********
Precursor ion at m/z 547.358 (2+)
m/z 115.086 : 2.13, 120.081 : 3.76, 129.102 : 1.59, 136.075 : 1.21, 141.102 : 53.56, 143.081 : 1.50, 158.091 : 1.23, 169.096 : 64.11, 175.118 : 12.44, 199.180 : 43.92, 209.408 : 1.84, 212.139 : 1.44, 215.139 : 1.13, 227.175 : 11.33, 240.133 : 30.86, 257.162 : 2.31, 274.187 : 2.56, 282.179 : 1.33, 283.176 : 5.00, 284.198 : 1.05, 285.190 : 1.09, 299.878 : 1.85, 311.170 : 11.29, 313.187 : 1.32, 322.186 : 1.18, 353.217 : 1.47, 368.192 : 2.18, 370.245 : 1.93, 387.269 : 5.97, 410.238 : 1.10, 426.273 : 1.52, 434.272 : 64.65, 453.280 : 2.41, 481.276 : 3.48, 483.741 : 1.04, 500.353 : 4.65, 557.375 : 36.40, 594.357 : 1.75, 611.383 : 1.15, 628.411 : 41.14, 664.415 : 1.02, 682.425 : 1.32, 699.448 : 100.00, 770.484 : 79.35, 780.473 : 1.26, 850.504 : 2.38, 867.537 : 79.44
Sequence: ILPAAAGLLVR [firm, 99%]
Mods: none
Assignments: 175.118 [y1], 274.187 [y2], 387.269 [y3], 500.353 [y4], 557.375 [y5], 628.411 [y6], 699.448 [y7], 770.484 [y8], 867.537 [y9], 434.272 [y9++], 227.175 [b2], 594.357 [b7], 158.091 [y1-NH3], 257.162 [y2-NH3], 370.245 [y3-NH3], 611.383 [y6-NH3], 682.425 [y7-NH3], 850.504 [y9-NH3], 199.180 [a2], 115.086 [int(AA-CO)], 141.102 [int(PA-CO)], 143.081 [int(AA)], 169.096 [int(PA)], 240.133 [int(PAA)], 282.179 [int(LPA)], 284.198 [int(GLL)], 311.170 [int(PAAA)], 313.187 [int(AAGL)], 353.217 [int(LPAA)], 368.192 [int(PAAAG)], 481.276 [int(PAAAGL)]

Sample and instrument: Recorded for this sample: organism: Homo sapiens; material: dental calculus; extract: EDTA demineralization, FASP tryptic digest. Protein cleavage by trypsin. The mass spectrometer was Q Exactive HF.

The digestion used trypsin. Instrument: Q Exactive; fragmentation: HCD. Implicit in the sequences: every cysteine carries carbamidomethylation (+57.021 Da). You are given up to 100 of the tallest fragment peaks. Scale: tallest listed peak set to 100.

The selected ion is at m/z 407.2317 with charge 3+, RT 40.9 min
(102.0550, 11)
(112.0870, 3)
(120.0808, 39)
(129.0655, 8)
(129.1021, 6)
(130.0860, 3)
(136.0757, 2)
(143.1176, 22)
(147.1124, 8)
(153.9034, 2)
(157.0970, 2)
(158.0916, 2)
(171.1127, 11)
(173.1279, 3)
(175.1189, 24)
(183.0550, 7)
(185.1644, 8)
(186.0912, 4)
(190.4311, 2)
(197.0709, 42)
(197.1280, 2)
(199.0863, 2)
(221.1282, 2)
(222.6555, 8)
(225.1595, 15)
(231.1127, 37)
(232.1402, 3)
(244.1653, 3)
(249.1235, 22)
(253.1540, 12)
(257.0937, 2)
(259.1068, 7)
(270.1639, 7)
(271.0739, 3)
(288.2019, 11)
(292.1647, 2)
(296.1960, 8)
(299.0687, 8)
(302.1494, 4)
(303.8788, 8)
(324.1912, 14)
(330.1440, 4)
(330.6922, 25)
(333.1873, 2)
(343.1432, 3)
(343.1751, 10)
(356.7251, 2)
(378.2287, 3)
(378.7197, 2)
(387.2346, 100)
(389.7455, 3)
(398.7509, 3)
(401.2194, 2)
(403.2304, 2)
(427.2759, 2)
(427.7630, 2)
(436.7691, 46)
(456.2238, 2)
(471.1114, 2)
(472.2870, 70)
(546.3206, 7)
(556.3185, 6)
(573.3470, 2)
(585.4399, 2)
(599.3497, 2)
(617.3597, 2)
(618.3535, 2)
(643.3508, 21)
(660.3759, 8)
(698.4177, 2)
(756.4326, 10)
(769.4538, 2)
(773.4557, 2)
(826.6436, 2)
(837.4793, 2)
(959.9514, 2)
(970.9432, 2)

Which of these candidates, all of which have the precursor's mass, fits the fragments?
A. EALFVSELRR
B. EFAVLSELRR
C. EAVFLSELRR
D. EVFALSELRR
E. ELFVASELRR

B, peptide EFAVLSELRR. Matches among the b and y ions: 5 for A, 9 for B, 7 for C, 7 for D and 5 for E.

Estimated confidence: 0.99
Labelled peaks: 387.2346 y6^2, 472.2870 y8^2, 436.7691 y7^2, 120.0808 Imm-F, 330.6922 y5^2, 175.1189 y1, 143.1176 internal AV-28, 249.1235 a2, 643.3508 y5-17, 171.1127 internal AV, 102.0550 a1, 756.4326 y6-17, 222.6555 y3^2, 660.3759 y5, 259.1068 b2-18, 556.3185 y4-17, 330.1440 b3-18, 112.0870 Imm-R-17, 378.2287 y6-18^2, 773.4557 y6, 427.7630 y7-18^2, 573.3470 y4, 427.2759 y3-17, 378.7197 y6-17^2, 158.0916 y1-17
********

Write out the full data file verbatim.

Precursor ion at m/z 547.358 (2+)
m/z 115.086 : 2.13, 120.081 : 3.76, 129.102 : 1.59, 136.075 : 1.21, 141.102 : 53.56, 143.081 : 1.50, 158.091 : 1.23, 169.096 : 64.11, 175.118 : 12.44, 199.180 : 43.92, 209.408 : 1.84, 212.139 : 1.44, 215.139 : 1.13, 227.175 : 11.33, 240.133 : 30.86, 257.162 : 2.31, 274.187 : 2.56, 282.179 : 1.33, 283.176 : 5.00, 284.198 : 1.05, 285.190 : 1.09, 299.878 : 1.85, 311.170 : 11.29, 313.187 : 1.32, 322.186 : 1.18, 353.217 : 1.47, 368.192 : 2.18, 370.245 : 1.93, 387.269 : 5.97, 410.238 : 1.10, 426.273 : 1.52, 434.272 : 64.65, 453.280 : 2.41, 481.276 : 3.48, 483.741 : 1.04, 500.353 : 4.65, 557.375 : 36.40, 594.357 : 1.75, 611.383 : 1.15, 628.411 : 41.14, 664.415 : 1.02, 682.425 : 1.32, 699.448 : 100.00, 770.484 : 79.35, 780.473 : 1.26, 850.504 : 2.38, 867.537 : 79.44
Sequence: ILPAAAGLLVR [firm, 99%]
Mods: none
Assignments: 175.118 [y1], 274.187 [y2], 387.269 [y3], 500.353 [y4], 557.375 [y5], 628.411 [y6], 699.448 [y7], 770.484 [y8], 867.537 [y9], 434.272 [y9++], 227.175 [b2], 594.357 [b7], 158.091 [y1-NH3], 257.162 [y2-NH3], 370.245 [y3-NH3], 611.383 [y6-NH3], 682.425 [y7-NH3], 850.504 [y9-NH3], 199.180 [a2], 115.086 [int(AA-CO)], 141.102 [int(PA-CO)], 143.081 [int(AA)], 169.096 [int(PA)], 240.133 [int(PAA)], 282.179 [int(LPA)], 284.198 [int(GLL)], 311.170 [int(PAAA)], 313.187 [int(AAGL)], 353.217 [int(LPAA)], 368.192 [int(PAAAG)], 481.276 [int(PAAAGL)]

Sample and instrument: Recorded for this sample: organism: Homo sapiens; material: dental calculus; extract: EDTA demineralization, FASP tryptic digest. Protein cleavage by trypsin. The mass spectrometer was Q Exactive HF.

The digestion used trypsin. Instrument: Q Exactive; fragmentation: HCD. Implicit in the sequences: every cysteine carries carbamidomethylation (+57.021 Da). You are given up to 100 of the tallest fragment peaks. Scale: tallest listed peak set to 100.

The selected ion is at m/z 407.2317 with charge 3+, RT 40.9 min
(102.0550, 11)
(112.0870, 3)
(120.0808, 39)
(129.0655, 8)
(129.1021, 6)
(130.0860, 3)
(136.0757, 2)
(143.1176, 22)
(147.1124, 8)
(153.9034, 2)
(157.0970, 2)
(158.0916, 2)
(171.1127, 11)
(173.1279, 3)
(175.1189, 24)
(183.0550, 7)
(185.1644, 8)
(186.0912, 4)
(190.4311, 2)
(197.0709, 42)
(197.1280, 2)
(199.0863, 2)
(221.1282, 2)
(222.6555, 8)
(225.1595, 15)
(231.1127, 37)
(232.1402, 3)
(244.1653, 3)
(249.1235, 22)
(253.1540, 12)
(257.0937, 2)
(259.1068, 7)
(270.1639, 7)
(271.0739, 3)
(288.2019, 11)
(292.1647, 2)
(296.1960, 8)
(299.0687, 8)
(302.1494, 4)
(303.8788, 8)
(324.1912, 14)
(330.1440, 4)
(330.6922, 25)
(333.1873, 2)
(343.1432, 3)
(343.1751, 10)
(356.7251, 2)
(378.2287, 3)
(378.7197, 2)
(387.2346, 100)
(389.7455, 3)
(398.7509, 3)
(401.2194, 2)
(403.2304, 2)
(427.2759, 2)
(427.7630, 2)
(436.7691, 46)
(456.2238, 2)
(471.1114, 2)
(472.2870, 70)
(546.3206, 7)
(556.3185, 6)
(573.3470, 2)
(585.4399, 2)
(599.3497, 2)
(617.3597, 2)
(618.3535, 2)
(643.3508, 21)
(660.3759, 8)
(698.4177, 2)
(756.4326, 10)
(769.4538, 2)
(773.4557, 2)
(826.6436, 2)
(837.4793, 2)
(959.9514, 2)
(970.9432, 2)

Which of these candidates, all of which have the precursor's mass, fits the fragments?
A. EALFVSELRR
B. EFAVLSELRR
C. EAVFLSELRR
D. EVFALSELRR
E. ELFVASELRR

B, peptide EFAVLSELRR. Matches among the b and y ions: 5 for A, 9 for B, 7 for C, 7 for D and 5 for E.

Estimated confidence: 0.99
Labelled peaks: 387.2346 y6^2, 472.2870 y8^2, 436.7691 y7^2, 120.0808 Imm-F, 330.6922 y5^2, 175.1189 y1, 143.1176 internal AV-28, 249.1235 a2, 643.3508 y5-17, 171.1127 internal AV, 102.0550 a1, 756.4326 y6-17, 222.6555 y3^2, 660.3759 y5, 259.1068 b2-18, 556.3185 y4-17, 330.1440 b3-18, 112.0870 Imm-R-17, 378.2287 y6-18^2, 773.4557 y6, 427.7630 y7-18^2, 573.3470 y4, 427.2759 y3-17, 378.7197 y6-17^2, 158.0916 y1-17